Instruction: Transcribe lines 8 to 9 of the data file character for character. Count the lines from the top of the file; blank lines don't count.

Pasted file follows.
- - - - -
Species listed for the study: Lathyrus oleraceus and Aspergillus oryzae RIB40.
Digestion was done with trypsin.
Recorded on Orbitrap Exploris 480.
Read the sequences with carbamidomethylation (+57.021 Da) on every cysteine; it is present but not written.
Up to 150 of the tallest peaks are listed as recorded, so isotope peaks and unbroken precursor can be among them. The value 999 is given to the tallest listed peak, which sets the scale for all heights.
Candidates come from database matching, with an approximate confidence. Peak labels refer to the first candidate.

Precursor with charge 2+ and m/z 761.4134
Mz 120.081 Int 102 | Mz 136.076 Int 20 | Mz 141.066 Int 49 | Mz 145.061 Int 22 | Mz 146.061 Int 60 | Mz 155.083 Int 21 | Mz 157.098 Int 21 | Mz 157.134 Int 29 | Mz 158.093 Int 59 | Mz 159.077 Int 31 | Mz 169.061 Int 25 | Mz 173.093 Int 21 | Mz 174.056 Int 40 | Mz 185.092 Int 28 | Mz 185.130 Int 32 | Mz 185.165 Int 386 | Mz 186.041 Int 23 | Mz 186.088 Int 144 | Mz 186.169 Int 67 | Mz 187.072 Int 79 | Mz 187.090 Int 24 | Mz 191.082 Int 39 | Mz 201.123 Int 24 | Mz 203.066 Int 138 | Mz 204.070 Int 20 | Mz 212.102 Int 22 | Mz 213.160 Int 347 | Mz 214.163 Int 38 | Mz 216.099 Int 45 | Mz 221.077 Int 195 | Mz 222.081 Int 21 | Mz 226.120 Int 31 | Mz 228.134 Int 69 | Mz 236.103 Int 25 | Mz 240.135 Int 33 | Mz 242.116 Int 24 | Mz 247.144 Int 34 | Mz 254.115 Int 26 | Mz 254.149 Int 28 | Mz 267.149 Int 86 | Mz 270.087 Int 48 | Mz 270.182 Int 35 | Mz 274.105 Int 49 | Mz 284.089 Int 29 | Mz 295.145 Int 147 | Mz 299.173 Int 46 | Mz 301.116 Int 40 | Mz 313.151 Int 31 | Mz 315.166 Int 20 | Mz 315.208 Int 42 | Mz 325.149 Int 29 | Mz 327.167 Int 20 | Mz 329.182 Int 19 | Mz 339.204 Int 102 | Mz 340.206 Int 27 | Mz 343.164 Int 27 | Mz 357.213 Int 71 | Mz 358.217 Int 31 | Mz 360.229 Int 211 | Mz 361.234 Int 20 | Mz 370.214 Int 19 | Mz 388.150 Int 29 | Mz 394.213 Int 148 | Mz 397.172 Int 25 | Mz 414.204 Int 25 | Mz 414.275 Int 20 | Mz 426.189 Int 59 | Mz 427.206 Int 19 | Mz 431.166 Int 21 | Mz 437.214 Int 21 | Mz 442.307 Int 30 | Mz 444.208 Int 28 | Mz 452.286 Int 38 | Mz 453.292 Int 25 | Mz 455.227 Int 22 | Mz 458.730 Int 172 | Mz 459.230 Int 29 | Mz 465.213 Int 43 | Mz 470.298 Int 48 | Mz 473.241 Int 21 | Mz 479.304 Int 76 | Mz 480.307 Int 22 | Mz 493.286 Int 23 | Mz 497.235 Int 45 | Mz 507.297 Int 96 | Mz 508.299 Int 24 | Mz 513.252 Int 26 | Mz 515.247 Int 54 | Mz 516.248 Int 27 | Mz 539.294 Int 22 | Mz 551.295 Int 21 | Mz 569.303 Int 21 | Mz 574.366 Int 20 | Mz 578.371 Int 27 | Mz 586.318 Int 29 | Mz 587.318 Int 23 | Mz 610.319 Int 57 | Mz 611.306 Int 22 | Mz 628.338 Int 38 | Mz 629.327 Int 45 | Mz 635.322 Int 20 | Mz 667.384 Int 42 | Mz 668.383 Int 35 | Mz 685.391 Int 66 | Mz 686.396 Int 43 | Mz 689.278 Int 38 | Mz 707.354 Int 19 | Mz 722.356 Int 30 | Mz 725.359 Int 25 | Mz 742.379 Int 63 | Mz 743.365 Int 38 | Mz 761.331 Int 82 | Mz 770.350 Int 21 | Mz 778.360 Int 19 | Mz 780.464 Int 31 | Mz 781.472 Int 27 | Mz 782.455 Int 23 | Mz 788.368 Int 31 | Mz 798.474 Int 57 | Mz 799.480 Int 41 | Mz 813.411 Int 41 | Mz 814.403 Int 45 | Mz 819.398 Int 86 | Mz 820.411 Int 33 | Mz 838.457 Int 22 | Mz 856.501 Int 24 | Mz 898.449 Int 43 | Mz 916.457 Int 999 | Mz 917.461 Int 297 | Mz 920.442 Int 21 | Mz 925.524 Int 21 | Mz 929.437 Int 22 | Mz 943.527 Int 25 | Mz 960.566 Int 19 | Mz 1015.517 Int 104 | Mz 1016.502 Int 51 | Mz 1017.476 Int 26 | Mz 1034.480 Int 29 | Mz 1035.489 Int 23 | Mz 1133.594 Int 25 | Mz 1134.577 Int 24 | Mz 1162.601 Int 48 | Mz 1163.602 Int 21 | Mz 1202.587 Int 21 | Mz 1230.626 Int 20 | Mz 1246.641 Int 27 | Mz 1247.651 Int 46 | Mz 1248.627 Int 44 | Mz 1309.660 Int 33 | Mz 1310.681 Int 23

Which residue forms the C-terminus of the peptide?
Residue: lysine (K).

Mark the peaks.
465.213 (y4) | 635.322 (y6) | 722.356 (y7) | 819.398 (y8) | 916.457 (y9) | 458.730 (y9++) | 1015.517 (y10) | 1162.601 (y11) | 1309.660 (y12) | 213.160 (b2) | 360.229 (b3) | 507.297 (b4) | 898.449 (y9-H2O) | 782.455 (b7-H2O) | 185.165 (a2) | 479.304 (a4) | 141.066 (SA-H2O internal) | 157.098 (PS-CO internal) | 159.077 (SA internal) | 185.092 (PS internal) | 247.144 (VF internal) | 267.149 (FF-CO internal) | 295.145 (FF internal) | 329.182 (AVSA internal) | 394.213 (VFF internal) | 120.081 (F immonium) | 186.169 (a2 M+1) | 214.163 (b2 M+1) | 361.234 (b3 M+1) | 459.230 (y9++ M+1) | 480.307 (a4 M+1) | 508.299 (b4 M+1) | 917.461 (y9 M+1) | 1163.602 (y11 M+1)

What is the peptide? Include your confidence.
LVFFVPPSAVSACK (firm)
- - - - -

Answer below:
Mz 120.081 Int 102 | Mz 136.076 Int 20 | Mz 141.066 Int 49 | Mz 145.061 Int 22 | Mz 146.061 Int 60 | Mz 155.083 Int 21 | Mz 157.098 Int 21 | Mz 157.134 Int 29 | Mz 158.093 Int 59 | Mz 159.077 Int 31 | Mz 169.061 Int 25 | Mz 173.093 Int 21 | Mz 174.056 Int 40 | Mz 185.092 Int 28 | Mz 185.130 Int 32 | Mz 185.165 Int 386 | Mz 186.041 Int 23 | Mz 186.088 Int 144 | Mz 186.169 Int 67 | Mz 187.072 Int 79 | Mz 187.090 Int 24 | Mz 191.082 Int 39 | Mz 201.123 Int 24 | Mz 203.066 Int 138 | Mz 204.070 Int 20 | Mz 212.102 Int 22 | Mz 213.160 Int 347 | Mz 214.163 Int 38 | Mz 216.099 Int 45 | Mz 221.077 Int 195 | Mz 222.081 Int 21 | Mz 226.120 Int 31 | Mz 228.134 Int 69 | Mz 236.103 Int 25 | Mz 240.135 Int 33 | Mz 242.116 Int 24 | Mz 247.144 Int 34 | Mz 254.115 Int 26 | Mz 254.149 Int 28 | Mz 267.149 Int 86 | Mz 270.087 Int 48 | Mz 270.182 Int 35 | Mz 274.105 Int 49 | Mz 284.089 Int 29 | Mz 295.145 Int 147 | Mz 299.173 Int 46 | Mz 301.116 Int 40 | Mz 313.151 Int 31 | Mz 315.166 Int 20 | Mz 315.208 Int 42 | Mz 325.149 Int 29 | Mz 327.167 Int 20 | Mz 329.182 Int 19 | Mz 339.204 Int 102 | Mz 340.206 Int 27 | Mz 343.164 Int 27 | Mz 357.213 Int 71 | Mz 358.217 Int 31 | Mz 360.229 Int 211 | Mz 361.234 Int 20 | Mz 370.214 Int 19 | Mz 388.150 Int 29 | Mz 394.213 Int 148 | Mz 397.172 Int 25 | Mz 414.204 Int 25 | Mz 414.275 Int 20 | Mz 426.189 Int 59 | Mz 427.206 Int 19 | Mz 431.166 Int 21 | Mz 437.214 Int 21 | Mz 442.307 Int 30 | Mz 444.208 Int 28 | Mz 452.286 Int 38 | Mz 453.292 Int 25 | Mz 455.227 Int 22 | Mz 458.730 Int 172 | Mz 459.230 Int 29 | Mz 465.213 Int 43 | Mz 470.298 Int 48 | Mz 473.241 Int 21 | Mz 479.304 Int 76 | Mz 480.307 Int 22 | Mz 493.286 Int 23 | Mz 497.235 Int 45 | Mz 507.297 Int 96 | Mz 508.299 Int 24 | Mz 513.252 Int 26 | Mz 515.247 Int 54 | Mz 516.248 Int 27 | Mz 539.294 Int 22 | Mz 551.295 Int 21 | Mz 569.303 Int 21 | Mz 574.366 Int 20 | Mz 578.371 Int 27 | Mz 586.318 Int 29 | Mz 587.318 Int 23 | Mz 610.319 Int 57 | Mz 611.306 Int 22 | Mz 628.338 Int 38 | Mz 629.327 Int 45 | Mz 635.322 Int 20 | Mz 667.384 Int 42 | Mz 668.383 Int 35 | Mz 685.391 Int 66 | Mz 686.396 Int 43 | Mz 689.278 Int 38 | Mz 707.354 Int 19 | Mz 722.356 Int 30 | Mz 725.359 Int 25 | Mz 742.379 Int 63 | Mz 743.365 Int 38 | Mz 761.331 Int 82 | Mz 770.350 Int 21 | Mz 778.360 Int 19 | Mz 780.464 Int 31 | Mz 781.472 Int 27 | Mz 782.455 Int 23 | Mz 788.368 Int 31 | Mz 798.474 Int 57 | Mz 799.480 Int 41 | Mz 813.411 Int 41 | Mz 814.403 Int 45 | Mz 819.398 Int 86 | Mz 820.411 Int 33 | Mz 838.457 Int 22 | Mz 856.501 Int 24 | Mz 898.449 Int 43 | Mz 916.457 Int 999 | Mz 917.461 Int 297 | Mz 920.442 Int 21 | Mz 925.524 Int 21 | Mz 929.437 Int 22 | Mz 943.527 Int 25 | Mz 960.566 Int 19 | Mz 1015.517 Int 104 | Mz 1016.502 Int 51 | Mz 1017.476 Int 26 | Mz 1034.480 Int 29 | Mz 1035.489 Int 23 | Mz 1133.594 Int 25 | Mz 1134.577 Int 24 | Mz 1162.601 Int 48 | Mz 1163.602 Int 21 | Mz 1202.587 Int 21 | Mz 1230.626 Int 20 | Mz 1246.641 Int 27 | Mz 1247.651 Int 46 | Mz 1248.627 Int 44 | Mz 1309.660 Int 33 | Mz 1310.681 Int 23

Which residue forms the C-terminus of the peptide?